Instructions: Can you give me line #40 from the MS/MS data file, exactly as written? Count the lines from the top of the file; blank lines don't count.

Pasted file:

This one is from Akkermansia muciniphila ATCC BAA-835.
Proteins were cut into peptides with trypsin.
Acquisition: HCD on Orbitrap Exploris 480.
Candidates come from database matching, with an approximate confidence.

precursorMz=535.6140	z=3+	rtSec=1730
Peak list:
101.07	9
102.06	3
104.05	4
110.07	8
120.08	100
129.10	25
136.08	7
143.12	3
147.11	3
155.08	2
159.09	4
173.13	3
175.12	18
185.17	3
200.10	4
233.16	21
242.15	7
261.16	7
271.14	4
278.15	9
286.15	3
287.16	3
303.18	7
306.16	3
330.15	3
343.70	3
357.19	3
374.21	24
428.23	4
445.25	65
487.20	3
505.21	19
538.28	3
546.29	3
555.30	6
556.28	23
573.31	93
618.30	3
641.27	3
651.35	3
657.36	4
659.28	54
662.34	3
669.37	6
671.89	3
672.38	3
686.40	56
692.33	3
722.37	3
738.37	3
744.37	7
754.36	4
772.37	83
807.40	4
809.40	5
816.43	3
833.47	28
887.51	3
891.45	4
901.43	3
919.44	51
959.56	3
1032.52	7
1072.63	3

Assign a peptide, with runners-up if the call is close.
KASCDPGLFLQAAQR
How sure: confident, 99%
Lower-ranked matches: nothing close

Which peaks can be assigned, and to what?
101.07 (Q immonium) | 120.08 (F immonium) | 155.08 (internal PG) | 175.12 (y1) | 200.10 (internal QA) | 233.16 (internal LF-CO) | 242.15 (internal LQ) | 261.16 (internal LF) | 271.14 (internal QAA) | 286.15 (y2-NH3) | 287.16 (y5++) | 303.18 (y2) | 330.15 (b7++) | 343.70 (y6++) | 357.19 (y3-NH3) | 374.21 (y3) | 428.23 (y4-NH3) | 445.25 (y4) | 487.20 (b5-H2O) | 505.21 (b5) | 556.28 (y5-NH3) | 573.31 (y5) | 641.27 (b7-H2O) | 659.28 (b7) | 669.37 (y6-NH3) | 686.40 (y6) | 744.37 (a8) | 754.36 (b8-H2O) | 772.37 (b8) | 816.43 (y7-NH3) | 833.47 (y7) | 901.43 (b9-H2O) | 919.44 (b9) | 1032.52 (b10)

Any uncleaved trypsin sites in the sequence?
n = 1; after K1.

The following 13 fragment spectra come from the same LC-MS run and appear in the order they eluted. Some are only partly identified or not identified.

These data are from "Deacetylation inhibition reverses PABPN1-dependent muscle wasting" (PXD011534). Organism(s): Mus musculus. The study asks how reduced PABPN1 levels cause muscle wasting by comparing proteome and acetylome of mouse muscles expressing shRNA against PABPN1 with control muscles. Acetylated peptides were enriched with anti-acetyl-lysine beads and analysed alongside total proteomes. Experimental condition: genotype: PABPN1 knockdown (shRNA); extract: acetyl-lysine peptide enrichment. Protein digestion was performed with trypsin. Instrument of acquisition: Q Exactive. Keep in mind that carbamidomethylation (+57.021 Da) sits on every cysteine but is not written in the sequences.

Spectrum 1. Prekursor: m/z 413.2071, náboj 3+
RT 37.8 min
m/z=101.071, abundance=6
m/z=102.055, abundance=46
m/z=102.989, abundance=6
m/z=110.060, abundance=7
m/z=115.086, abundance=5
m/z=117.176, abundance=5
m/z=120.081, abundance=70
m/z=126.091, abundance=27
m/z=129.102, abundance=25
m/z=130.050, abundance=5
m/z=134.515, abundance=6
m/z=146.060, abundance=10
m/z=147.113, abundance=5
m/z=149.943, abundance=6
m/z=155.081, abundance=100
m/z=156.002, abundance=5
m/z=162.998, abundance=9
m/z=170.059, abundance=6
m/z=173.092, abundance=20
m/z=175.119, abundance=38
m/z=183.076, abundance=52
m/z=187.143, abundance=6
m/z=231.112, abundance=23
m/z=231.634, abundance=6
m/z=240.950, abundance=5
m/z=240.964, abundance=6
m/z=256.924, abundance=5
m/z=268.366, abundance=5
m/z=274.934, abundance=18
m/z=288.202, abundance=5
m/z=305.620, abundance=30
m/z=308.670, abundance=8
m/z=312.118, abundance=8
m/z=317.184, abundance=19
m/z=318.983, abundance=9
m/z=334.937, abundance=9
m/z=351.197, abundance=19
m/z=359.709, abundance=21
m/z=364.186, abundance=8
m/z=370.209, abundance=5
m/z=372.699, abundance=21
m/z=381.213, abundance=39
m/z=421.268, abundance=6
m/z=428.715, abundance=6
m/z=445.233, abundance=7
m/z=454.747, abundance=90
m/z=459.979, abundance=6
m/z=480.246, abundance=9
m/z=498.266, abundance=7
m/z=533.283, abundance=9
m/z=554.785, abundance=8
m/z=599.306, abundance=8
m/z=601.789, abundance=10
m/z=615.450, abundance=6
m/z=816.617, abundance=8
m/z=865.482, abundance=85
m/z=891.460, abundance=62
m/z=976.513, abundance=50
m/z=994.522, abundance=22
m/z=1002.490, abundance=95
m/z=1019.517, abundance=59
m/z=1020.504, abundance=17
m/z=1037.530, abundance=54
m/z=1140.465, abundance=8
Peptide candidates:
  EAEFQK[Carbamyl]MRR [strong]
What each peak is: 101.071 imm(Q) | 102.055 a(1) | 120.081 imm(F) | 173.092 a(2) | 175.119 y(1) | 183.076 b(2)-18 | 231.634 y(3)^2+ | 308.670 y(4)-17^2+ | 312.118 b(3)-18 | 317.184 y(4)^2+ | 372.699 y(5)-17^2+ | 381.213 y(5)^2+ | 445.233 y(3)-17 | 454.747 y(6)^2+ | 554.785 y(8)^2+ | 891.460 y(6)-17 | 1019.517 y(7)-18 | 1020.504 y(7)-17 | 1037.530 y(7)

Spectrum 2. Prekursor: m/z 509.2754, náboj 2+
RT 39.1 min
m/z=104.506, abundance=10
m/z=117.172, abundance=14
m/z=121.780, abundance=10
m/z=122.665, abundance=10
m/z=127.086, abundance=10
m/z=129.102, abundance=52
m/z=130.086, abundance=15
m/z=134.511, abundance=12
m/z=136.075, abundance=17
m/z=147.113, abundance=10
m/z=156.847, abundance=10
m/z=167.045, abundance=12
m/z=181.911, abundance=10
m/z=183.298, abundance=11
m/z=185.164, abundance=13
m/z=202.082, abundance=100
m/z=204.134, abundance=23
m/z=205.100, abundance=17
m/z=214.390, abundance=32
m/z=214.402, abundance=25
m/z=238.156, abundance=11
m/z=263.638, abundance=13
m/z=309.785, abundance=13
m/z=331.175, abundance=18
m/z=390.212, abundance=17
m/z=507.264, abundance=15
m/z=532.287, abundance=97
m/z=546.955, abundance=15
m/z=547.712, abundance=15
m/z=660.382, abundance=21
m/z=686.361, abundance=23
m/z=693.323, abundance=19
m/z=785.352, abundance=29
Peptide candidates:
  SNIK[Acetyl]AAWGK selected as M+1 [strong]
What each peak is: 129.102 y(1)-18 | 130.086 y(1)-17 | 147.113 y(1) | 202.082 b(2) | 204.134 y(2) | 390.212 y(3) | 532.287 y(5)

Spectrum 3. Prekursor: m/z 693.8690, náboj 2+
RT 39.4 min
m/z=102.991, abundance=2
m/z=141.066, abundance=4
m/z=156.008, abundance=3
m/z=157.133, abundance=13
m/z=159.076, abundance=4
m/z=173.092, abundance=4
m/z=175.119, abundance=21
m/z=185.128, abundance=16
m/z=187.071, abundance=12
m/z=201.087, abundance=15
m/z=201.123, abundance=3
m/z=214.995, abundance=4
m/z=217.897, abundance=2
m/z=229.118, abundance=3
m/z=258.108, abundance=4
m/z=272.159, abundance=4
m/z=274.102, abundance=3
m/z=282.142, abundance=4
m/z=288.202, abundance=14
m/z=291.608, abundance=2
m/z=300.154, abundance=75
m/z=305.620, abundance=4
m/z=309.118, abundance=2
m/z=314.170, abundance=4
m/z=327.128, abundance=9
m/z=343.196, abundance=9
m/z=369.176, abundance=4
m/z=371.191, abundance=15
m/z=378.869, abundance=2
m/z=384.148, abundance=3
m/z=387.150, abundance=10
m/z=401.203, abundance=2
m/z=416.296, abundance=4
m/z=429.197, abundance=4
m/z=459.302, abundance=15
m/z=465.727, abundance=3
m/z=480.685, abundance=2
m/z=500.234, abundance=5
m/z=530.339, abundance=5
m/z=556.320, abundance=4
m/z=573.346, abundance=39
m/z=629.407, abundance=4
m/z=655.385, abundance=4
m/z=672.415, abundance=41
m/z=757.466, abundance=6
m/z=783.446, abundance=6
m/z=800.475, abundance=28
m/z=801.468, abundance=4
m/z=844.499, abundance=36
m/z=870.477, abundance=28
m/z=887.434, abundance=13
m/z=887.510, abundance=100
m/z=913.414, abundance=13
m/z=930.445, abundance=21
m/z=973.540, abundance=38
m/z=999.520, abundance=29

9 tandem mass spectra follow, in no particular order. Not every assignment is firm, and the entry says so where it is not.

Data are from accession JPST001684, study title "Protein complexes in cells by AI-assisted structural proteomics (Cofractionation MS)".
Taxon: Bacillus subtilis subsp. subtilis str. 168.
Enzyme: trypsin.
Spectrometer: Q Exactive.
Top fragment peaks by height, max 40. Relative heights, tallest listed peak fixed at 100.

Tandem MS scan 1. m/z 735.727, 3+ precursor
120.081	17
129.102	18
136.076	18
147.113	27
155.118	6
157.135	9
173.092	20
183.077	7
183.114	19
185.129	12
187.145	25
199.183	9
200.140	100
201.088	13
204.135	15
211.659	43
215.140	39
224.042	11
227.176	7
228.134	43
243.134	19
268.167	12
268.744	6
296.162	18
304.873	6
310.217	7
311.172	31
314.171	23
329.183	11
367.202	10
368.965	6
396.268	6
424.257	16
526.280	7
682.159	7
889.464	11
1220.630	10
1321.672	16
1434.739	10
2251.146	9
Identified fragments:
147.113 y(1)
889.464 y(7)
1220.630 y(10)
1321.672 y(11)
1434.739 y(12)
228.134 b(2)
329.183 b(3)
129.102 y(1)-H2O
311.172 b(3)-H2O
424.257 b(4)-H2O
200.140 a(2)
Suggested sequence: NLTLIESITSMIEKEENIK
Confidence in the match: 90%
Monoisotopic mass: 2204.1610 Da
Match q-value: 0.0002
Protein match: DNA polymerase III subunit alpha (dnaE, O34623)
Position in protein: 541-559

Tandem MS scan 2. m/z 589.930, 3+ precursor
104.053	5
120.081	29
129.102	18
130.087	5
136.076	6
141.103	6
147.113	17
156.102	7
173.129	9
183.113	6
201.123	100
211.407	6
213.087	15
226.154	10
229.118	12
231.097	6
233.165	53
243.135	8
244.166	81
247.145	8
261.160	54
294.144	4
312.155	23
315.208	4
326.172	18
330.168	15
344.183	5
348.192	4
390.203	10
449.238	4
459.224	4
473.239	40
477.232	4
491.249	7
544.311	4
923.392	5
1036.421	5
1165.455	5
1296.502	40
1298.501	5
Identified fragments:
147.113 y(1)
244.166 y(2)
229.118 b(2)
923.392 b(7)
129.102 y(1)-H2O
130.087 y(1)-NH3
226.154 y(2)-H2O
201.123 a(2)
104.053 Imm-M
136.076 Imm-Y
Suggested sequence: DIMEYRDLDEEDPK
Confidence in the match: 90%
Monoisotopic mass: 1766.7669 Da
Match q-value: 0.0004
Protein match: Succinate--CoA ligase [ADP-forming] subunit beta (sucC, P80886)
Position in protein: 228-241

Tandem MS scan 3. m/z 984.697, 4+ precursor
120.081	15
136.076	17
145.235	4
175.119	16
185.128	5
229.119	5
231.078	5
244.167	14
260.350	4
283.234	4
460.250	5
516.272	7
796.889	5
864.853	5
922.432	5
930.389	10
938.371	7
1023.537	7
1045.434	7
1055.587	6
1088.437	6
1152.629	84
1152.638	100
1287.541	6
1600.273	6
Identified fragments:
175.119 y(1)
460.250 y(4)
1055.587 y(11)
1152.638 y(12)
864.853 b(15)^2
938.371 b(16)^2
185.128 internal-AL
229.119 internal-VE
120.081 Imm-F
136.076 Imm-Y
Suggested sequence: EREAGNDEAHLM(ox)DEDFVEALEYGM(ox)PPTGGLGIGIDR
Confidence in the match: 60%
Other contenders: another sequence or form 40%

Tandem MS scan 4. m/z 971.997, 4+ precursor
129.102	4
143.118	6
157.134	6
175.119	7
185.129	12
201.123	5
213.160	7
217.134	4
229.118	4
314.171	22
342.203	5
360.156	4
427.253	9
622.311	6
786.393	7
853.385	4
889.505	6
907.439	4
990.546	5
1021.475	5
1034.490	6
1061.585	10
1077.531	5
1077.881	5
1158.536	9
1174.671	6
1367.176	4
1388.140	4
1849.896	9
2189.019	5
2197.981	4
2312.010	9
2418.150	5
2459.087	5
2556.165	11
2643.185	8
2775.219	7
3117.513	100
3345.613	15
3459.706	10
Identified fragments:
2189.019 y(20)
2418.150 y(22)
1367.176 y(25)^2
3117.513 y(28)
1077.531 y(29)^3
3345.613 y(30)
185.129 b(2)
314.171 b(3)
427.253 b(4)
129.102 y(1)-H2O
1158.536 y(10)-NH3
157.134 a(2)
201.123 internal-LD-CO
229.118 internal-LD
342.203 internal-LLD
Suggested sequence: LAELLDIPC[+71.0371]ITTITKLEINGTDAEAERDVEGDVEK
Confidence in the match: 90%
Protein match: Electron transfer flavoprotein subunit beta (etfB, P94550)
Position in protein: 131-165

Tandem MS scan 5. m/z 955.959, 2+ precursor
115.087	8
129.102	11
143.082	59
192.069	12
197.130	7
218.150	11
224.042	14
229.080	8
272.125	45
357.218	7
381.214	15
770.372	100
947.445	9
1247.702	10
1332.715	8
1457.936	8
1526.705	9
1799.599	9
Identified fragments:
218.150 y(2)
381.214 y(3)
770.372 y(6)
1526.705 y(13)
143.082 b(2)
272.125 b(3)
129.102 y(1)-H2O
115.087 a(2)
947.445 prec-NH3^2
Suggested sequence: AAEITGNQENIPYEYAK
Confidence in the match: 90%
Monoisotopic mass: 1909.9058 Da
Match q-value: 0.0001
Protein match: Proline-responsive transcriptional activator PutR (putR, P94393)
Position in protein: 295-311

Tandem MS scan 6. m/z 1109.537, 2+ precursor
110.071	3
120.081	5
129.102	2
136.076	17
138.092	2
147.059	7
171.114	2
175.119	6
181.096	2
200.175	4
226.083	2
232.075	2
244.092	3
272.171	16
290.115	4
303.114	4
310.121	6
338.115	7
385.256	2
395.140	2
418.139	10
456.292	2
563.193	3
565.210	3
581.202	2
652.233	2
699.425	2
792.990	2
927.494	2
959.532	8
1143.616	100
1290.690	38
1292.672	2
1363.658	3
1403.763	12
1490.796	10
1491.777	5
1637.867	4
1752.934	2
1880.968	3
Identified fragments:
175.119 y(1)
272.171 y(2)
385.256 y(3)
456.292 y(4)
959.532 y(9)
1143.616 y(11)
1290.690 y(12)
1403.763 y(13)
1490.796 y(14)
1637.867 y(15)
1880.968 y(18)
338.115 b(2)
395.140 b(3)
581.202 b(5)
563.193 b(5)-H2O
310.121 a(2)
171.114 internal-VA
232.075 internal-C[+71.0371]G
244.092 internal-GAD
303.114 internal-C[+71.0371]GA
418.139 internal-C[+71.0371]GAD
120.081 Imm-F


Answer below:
546.29	3